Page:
John DuRand, founder of Minnesota Diversified Industries in St. Paul, showed the world how to create real jobs for people with mental disabilities.

He insisted such an operation be run as a real business, not a social service agency, and that model is now used in 35 nations around the world.

Durand died March 6 in Phoenix of a ruptured brain blood vessel and a stroke. He was 73.

His company's roots go back to a small St. Paul Catholic school for youths with disabilities, where he became an assistant to the director in 1964. DuRand did not like how the school's jobs program consisted largely of makework tasks with low pay. So he began to run the group like a business in the late 1960s, eventually leading to the creation of Minnesota Diversified Industries.

In another innovation, he mixed nondisabled employees with disabled employees, said Jerr Boschee of Dallas, formerly of Eden Prairie. "He was recognized as the father of the field," said Boschee, who with DuRand cofounded what is now called Workability USA, which promotes firms such as DuRand's.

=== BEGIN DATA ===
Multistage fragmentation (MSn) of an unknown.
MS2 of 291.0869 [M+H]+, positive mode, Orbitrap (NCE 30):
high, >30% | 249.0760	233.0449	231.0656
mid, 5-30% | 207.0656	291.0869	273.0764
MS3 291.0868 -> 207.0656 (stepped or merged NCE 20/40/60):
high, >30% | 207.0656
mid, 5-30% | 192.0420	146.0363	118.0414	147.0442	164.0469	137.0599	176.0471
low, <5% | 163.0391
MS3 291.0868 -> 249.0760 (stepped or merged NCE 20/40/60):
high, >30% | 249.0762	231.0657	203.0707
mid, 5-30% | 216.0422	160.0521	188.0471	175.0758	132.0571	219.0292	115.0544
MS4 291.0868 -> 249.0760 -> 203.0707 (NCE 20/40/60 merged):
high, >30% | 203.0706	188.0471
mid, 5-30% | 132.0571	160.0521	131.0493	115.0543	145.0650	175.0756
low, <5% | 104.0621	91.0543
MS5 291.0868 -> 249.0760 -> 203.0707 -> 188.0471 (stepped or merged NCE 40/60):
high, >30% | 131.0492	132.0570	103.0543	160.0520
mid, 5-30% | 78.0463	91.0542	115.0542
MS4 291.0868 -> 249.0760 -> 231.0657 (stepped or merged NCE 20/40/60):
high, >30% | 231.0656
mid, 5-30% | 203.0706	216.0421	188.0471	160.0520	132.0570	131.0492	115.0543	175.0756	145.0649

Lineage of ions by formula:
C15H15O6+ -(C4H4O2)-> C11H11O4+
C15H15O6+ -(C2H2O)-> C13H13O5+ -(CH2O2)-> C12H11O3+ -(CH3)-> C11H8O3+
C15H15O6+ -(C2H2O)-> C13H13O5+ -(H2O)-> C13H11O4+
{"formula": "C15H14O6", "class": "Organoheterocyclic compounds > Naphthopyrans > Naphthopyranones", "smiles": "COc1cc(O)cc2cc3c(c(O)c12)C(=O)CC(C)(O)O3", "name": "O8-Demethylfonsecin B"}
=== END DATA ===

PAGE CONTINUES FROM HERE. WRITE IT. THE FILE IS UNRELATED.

Under DuRand's leadership, Minnesota Diversified Industries had 50 corporate clients, five plants in Minnesota and 1,000 employees, 600 of whom were developmentally disabled.

DuRand believed that everyone on the team could contribute. And it worked. The employees met their potential, Boschee said. "He called it giving people the opportunity to fail," he said.

The products of their work have been bought by firms such as 3M, Graco, the U.S. Postal Service and the former Dyco gas and oil investment firm of St. Louis Park.

Dyco retiree Ken Hiebel employed DuRand's workforce to put together information binders for investors. Durand's employees did the job faster and cheaper than others, Hiebel said.

After graduating from St. Paul's Cretin High School and serving in the Army during the Korean War, DuRand became a carpenter in St. Paul.

In the 1960s, he earned a bachelor's degree in special education from the University of Minnesota, and did business graduate work at what is now the University of St. Thomas.

Not long after retiring in the late 1990s, he moved to Goodyear, Ariz., where he became president of his church and turned his efforts to outreach, using his homebuilding skills to help people.

He was a skier and spent much of his time on the slopes teaching those with disabilities to ski.

He is survived by his wife of 47 years, Ardyce of Goodyear, Ariz.; son, Jacques of Knoxville Tenn.; daughter, Monique of Surprise, Ariz.; sisters, Donna Hickey of St. Paul, Gayle Garrity of Hudson, Wis., Richelle DuRand of Maplewood and Yvette Batterson of Maplewood; brothers, Skip of Springfield, Mo., Scott of St. Paul, Lance of Tucson, Ariz., and Leo of Somerset, Wis.

Services have been held.